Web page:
This month's #craftblogclub challenge was to create something for Hallowe'en, but working in a craft that is new to you.
I chose to use a wire jig. I've used a jig a grand total of one time previously, and that was just to make sure I understood how the thing worked. This was the first time I wasn't just making a practice shape.
When I was a kid my parents used to give me puzzle books and colouring books to work on during visits to the grandparents so I wouldn't get bored (because, er, yes, it was an issue). My grandmother saw some of the geometry puzzles in one of the books and taught me a puzzle her mum had taught her. You make a partly-filled grid of twenty-one dots on a piece of paper, and the challenge is to encircle each dot, without lifting the pencil from the paper, in the most efficient way possible. She showed me the solution, and added a bit shyly, "Plus it makes a pretty pattern."
That was when I was eight years old. It's now the only shape I doodle — my notebooks for work are covered in different versions. I've done some research, and found out the same shape shows up all over the place (India, various points in Europe), and has all sorts of different meanings attached to it. To go through all of them would make a too-long blog post, but here's what it looks like when I pegged it out on the wire jig:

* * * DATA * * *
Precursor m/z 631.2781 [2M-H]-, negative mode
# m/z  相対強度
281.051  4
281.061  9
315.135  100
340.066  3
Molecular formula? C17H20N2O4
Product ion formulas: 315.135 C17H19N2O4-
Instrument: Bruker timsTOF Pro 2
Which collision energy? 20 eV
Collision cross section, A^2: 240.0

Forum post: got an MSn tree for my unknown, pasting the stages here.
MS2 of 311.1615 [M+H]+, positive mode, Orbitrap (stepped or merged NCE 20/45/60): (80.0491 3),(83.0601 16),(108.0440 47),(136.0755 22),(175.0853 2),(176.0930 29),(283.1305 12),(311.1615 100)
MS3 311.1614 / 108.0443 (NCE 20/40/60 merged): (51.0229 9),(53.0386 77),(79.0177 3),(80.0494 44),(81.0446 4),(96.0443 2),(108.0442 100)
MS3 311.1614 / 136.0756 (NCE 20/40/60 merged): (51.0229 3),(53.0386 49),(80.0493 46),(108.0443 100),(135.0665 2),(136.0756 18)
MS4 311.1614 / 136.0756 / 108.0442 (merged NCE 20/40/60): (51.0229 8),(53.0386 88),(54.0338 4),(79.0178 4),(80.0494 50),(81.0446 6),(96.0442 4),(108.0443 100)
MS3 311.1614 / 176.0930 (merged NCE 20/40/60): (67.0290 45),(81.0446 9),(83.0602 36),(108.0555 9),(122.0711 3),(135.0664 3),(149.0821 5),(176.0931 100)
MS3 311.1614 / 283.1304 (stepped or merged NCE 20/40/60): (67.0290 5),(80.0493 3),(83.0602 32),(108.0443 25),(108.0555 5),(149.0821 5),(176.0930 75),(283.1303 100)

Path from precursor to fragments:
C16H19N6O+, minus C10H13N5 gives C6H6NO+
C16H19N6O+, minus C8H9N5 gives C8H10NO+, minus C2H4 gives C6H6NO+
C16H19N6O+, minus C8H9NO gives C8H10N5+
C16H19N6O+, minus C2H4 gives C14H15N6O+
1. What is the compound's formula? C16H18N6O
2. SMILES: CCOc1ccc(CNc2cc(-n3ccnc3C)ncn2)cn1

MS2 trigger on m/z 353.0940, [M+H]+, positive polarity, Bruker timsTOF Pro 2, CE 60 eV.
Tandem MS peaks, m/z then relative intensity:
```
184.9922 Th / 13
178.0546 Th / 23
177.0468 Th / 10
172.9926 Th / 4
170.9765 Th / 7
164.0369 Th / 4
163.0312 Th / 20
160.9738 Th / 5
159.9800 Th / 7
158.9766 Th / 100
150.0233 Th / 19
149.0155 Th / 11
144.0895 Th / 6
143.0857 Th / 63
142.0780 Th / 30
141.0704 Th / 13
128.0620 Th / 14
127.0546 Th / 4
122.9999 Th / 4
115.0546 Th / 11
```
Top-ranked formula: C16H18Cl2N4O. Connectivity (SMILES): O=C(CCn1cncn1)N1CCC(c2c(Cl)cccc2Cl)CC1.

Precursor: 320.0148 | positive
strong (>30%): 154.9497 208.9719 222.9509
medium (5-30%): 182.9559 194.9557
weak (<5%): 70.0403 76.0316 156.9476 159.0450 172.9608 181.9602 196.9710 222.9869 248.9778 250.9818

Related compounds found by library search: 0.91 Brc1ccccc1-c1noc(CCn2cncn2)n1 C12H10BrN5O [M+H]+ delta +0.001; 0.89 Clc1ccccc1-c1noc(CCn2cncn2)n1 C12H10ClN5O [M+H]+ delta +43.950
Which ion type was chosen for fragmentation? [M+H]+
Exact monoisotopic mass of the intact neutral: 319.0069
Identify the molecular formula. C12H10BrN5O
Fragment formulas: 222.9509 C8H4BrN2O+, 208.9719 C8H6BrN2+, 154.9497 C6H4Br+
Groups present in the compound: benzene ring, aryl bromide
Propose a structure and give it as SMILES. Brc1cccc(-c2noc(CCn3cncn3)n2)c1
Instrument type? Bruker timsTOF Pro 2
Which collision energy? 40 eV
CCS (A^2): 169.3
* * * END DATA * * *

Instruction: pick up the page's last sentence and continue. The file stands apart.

I finished the ends to make a necklace bail, and made some smaller components with extra loops to use within the strap part of the necklace:
In case you're wondering what this has to do with Hallowe'en... I went with the broader "day of remembrance/day of the dead" understanding of the day.
I wish I could wrap the wire on the jig well enough to make evenly-sized, perfectly spaced loops, but for now I'm willing to leave that at, "oh well, this is something new." I do find it amusing that the wire version of the shape is wobbly in the same way as my hand-drawn doodles.